The Greek economy is slowly coming out of a slump caused by a drop in investment and the implementation of stabilization policies in recent years. Greece remains a net importer of industrial and capital goods, foodstuffs, and petroleum. Leading exports are manufactured goods, food and beverages, petroleum products, cement, chemicals, and pharmaceuticals.
Recent Economic History
The development of the modern Greek economy began in the late 19th and early 20th centuries with the adoption of social and industrial legislation and protective tariffs and the creation of the first industrial enterprises. Industry at the turn of the century consisted primarily of food processing, shipbuilding, and the manufacture of textiles and simple consumer products.
Greece achieved high rates of growth in the late 1960s and early 1970s due to large foreign investments. In the mid-1970s, Greece suffered declines in its GDP growth rate, ratio of investment to GDP, and productivity, and real labor costs and oil prices rose. In 1981, protective barriers were removed when Greece joined the European Community. The government pursued expansionary policies, which fueled inflation and caused balance-of-payment difficulties. Growing public sector deficits were financed by borrowing. In October 1985, supported by a 1.7-billion European Currency Unit (ECU) loan from the European Union (EU), the government implemented a 2-year "stabilization" program with limited success. Public sector inefficiency and excessive spending caused government borrowing to increase; by the end of 1992, general government debt exceeded 100% of GDP.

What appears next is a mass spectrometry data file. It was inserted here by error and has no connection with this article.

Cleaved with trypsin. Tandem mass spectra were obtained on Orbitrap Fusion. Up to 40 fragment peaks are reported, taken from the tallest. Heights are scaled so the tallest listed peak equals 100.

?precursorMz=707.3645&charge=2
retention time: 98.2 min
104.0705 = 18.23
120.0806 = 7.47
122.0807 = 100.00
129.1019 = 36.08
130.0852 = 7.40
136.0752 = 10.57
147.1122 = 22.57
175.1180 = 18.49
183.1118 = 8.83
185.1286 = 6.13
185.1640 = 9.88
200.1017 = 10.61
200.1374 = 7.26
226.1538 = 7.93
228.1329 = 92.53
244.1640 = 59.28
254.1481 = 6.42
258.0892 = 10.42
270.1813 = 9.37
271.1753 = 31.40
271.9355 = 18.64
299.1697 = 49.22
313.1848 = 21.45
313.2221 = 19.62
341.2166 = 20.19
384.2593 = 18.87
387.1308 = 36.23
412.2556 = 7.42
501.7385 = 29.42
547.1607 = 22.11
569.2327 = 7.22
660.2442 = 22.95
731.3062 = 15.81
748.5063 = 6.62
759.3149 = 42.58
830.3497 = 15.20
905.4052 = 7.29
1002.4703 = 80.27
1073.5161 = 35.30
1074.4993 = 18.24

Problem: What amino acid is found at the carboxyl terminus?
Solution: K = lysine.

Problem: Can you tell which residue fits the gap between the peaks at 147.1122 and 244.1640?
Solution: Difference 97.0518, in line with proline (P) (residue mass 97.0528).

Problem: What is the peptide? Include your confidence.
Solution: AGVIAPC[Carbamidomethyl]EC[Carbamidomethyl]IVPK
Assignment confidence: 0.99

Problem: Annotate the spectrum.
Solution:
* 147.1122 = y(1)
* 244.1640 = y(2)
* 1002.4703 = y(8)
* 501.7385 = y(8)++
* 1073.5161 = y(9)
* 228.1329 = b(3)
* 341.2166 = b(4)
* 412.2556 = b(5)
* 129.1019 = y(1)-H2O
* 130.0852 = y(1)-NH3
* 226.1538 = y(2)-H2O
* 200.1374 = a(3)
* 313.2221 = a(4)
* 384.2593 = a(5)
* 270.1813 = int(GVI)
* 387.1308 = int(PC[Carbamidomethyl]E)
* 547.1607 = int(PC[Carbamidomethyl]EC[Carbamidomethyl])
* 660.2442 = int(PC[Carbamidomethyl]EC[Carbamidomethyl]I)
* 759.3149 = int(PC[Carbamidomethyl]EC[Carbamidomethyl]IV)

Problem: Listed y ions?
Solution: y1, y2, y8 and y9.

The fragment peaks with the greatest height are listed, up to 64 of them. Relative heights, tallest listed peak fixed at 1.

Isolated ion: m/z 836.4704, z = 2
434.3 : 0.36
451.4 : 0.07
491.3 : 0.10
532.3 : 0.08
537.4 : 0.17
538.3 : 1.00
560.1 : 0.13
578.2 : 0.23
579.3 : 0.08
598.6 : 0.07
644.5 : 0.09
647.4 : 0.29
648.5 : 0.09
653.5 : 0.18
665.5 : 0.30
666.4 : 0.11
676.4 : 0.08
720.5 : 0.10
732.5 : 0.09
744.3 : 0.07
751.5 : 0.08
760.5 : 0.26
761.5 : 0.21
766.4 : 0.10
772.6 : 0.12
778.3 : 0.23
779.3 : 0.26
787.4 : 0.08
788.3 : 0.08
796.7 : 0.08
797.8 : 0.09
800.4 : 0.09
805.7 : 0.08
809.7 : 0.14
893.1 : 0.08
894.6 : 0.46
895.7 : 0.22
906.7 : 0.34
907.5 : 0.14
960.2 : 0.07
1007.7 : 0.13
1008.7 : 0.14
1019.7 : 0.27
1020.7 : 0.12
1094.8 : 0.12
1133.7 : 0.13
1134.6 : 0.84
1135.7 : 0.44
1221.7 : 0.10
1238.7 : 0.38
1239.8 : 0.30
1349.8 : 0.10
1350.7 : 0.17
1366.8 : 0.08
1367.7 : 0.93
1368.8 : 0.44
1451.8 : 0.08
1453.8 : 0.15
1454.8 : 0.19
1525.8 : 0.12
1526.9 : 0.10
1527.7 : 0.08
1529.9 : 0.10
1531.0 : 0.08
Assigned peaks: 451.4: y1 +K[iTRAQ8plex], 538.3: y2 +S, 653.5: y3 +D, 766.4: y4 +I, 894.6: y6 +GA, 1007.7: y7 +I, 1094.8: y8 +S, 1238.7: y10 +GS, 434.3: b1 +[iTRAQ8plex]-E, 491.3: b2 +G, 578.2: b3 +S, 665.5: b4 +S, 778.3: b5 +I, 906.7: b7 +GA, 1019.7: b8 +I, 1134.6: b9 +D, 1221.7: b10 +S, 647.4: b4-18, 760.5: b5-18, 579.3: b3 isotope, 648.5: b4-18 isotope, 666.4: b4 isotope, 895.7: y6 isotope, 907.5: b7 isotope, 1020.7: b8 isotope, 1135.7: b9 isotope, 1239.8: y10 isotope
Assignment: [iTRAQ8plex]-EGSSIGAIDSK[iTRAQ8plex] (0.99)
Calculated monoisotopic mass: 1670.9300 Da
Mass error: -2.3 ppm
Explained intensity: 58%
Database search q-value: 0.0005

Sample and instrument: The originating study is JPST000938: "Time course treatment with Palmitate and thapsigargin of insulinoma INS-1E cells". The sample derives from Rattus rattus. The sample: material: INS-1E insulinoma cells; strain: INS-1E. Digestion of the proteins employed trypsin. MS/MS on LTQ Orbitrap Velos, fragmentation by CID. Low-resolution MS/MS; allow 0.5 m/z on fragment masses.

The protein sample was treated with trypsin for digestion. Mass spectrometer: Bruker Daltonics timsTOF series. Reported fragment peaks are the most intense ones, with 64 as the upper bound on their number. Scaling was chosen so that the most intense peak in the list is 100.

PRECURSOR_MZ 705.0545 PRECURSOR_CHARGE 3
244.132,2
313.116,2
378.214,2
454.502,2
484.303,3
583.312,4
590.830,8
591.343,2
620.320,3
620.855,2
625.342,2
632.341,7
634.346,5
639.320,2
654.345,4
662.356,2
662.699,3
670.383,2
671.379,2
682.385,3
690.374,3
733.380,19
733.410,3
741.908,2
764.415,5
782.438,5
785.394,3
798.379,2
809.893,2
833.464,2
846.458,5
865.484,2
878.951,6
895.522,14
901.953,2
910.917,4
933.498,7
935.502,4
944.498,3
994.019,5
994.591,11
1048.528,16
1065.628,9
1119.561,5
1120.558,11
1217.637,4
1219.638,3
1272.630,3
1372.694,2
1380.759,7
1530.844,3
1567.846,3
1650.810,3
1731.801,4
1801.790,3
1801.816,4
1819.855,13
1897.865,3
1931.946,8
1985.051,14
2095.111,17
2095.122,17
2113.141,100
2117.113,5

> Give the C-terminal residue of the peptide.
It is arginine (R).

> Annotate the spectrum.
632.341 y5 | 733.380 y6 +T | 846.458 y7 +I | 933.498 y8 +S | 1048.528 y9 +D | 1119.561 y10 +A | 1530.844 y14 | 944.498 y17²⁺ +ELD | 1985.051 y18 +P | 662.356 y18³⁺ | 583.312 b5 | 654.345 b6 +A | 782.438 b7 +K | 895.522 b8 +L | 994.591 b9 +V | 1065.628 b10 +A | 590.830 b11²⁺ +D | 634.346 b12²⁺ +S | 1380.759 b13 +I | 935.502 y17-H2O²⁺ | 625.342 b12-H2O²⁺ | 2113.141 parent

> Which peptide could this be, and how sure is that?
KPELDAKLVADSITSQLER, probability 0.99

Greece continued to rely on foreign borrowing to finance its deficits. Public sector external debt was $32 billion at the end of 1998. The general government debt was $119 billion at the end of 1998, or 105.5% of GDP. Greece's external debt was $32 billion at the end of 1998.
Greece, as a member of the EU, is currently striving to reduce its budget deficit and inflation rate in order to meet the prerequisites for the European monetary union. Although growth remained above the convergence program guidelines, high budget deficits and deficient infrastructure continue to dampen the economy's long-term potential growth rate.
In May 1994, the Bank of Greece successfully managed a currency crisis triggered by the lifting of currency restrictions on short-term capital movements. The bank contained speculative attacks on the drachma by tightening its monetary policy and raising interest rates dramatically: For a few days, interest rates pushed as high as 180%. In less than 2 months, with speculation on the drachma no longer a threat, interest rates returned to normal levels. A similar wave of speculation was beaten back in fall 1997, following the Asian financial crisis.